two plants (Figure 5(c) and Figure 5(d)). Nevertheless, the slopes for both regressions are not statistically different than 1 (p > 0.05) and the intercepts are not statistically different than 0 (p > 0.05). The regression analysis for the other two plants also yielded a slope not different than 1 and intercept not different than 0 for plant #7 (Figure 5(c)) and plant #8 (Figure 5(d)).

Pooling all the hourly Tcrop measurements obtained across the 8-d period resulted in 1404 paired measurements of EXO-SkinTM stem flow gauge and lysimeter measurements and the linear regression of these measurements is given in Figure 6. Similarly, pooling the integrated daily values of Tcrop resulted in 56-paired measurements and the linear regression of these measurements is given in Figure 7.

Figure 6. Hourly measured values of Tcrop obtained the EXO-SkinTM stem flow gauge sensors as a function of hourly measured values of Tcrop obtained with lysimeters. Plotted is the pooled data obtained with seven sensors across the 8-d measurement period.

Figure 7. Daily measured values of Tcrop obtained the EXO-SkinTM stem flow gauge sensors as a function of daily values of Tcrop obtained with lysimeters. Plotted is the pooled data obtained with seven sensors across the 8-d measurement period.

Regression analysis on the pooled measurements of hourly and daily values of Tcrop indicated that the slopes of the lines were not different than 1 (p > 0.05) and intercepts were not different than 0 (p > 0.05) as shown in Figure 6 and Figure 7, respectively.

The measured values of LA for each cotton plant on DOY 212 were 1.2 m2 for plant #1, 1.4 m2 for plant #3, 1.6 m2 for plant #4, 1.2 m2 for plant #5, 1.4 m2 for plant #6, 0.6 m2 for plant #7, and 1.1 m2 for plant #8. These values of LA are typical for potted plants grown in 11-liter containers. Values of LA were used to convert hourly values of Tcrop obtained with Equation (10) in kg/s to daily values in mm/d. As examples, the calculated daily values of Tcrop in mm/d for plant #7 and plant #8 are shown in Figure 8. In these calculations the measured LA on DOY 212 was linearly extrapolated to DOY 204 assuming a 5% change in LA over the 8-d period (Figure 8).

These results (Figure 6 and Figure 7) showed that the modifications introduced in the design of the EXO-SkinTM stem flow gauge sensors (Figure 2) did not affect the accuracy of the measurement of Tcrop. Therefore, we conclude that the new sensors correctly measured the Tcrop of potted cotton plants in this greenhouse experiment. However, these results are for relatively small cotton plants and thus the low values of daily Tcrop i.e., the maximum value of Tcrop was 1.7 mm/d on DOY 204 and 207 on plant #7 (Figure 8). All other daily values of Tcrop were < 0.9 mm/d and the pattern across the 8-d measurement period was similar to plant #8 (Figure 8).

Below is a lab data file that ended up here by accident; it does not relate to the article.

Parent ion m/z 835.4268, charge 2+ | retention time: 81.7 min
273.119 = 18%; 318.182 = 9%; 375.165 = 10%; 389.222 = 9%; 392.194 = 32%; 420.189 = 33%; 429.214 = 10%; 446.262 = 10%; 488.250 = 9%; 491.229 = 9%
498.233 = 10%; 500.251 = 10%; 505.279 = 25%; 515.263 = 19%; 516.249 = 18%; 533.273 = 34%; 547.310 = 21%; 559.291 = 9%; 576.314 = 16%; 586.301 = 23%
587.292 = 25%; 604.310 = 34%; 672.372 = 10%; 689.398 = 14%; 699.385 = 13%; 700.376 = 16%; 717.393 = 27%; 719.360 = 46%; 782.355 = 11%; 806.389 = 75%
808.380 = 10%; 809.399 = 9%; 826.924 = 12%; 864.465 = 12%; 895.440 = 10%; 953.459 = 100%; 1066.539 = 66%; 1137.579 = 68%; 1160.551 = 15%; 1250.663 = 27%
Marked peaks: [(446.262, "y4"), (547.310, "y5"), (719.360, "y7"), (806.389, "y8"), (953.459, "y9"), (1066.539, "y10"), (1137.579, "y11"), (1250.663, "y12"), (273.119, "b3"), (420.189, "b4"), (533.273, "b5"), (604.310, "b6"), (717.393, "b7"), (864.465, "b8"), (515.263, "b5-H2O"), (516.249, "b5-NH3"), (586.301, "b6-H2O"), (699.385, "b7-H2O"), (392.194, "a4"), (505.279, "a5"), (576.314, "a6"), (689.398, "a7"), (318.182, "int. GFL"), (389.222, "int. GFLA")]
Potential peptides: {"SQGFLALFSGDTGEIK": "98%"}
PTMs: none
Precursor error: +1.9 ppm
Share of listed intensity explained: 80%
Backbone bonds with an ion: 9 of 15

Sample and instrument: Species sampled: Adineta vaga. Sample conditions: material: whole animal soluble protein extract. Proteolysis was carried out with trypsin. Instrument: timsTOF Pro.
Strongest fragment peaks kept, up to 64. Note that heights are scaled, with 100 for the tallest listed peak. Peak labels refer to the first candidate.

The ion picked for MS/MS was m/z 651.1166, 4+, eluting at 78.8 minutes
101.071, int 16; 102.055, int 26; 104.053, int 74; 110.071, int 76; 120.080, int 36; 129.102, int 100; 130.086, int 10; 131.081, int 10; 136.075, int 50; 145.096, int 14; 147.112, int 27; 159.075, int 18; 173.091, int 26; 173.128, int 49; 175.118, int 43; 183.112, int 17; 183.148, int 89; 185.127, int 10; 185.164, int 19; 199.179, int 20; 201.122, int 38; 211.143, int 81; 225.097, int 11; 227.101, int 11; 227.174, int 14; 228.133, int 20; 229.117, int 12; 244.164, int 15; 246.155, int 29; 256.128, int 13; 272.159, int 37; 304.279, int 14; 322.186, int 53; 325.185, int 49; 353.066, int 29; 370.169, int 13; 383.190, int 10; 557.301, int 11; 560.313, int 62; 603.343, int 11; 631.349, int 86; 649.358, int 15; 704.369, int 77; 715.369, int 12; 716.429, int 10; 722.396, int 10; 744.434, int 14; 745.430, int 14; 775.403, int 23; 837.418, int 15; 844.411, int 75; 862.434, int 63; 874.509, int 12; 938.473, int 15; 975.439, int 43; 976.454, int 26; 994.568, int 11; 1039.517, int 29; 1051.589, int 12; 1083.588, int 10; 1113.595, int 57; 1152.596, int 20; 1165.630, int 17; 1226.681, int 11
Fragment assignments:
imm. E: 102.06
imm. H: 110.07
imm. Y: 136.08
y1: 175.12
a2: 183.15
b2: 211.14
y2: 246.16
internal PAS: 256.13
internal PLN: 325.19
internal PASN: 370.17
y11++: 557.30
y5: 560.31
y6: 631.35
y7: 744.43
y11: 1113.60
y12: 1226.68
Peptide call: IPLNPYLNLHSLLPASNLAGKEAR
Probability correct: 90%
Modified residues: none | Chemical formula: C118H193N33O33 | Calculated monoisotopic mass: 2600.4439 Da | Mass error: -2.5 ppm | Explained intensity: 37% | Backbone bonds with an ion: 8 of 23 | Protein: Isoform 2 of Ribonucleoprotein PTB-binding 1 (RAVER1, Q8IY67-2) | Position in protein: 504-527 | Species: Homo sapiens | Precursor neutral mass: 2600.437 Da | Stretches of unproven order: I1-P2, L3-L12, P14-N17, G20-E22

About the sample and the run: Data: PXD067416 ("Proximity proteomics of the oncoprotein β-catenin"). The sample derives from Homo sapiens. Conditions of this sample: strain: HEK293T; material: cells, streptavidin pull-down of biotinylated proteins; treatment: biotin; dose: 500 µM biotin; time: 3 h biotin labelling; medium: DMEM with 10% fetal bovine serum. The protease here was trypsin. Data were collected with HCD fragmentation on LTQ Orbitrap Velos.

The daily values of Tcrop in mm/d shown in Figure 8 are low compared to field grown cotton plants and are typical of cotton in the seedling growth stage [5] [17] . In a semiarid climate daily values of Tcrop for irrigated cotton are on average 8 mm/d and may exceed 11 mm/d [17] . Nevertheless, these results have encouraged us to continue with field trials to further evaluate the EXO-SkinTM stem flow gauges and this will be the subject of an upcoming paper.

Figure 8. Daily values of Tcrop obtained with the EXO-SkinTM stem flow gauge sensors for cotton plant #7 and #8. The value of Tcrop is the value measured by the stem flow gauge sensor and expressed per unit LA and thus Tcrop has the unit of mm/d.

4. Summary and Conclusions

Stem flow gauges to measure the transpiration of plants are based on the stem heat balance method, which uses the conservation of energy and mass and was introduced in 1981 [6] . This led to the development of commercially available sensors based on patented designs [23] [24] . The original design consists of measuring changes in temperature from thermocouples separated by a known distance obtained by wrapping a heater around the stem of a plant. This is known as a null method where inputs and outputs are known, and the sap heat flux (F), i.e., Tcrop, is directly calculated using the measured change in temperature and physical constants that define the area (A) and the thermal conductivity (Kst) of the stem (Equation (6)). One value, the sheath conductance (Ksh), is calculated at nighttime when F is close to 0. This method has been extensively tested on several agronomic crops, vegetables, ornamentals and trees [6] - [8] [14] - [22] . The general consensus is that F is a direct measure of Tcrop.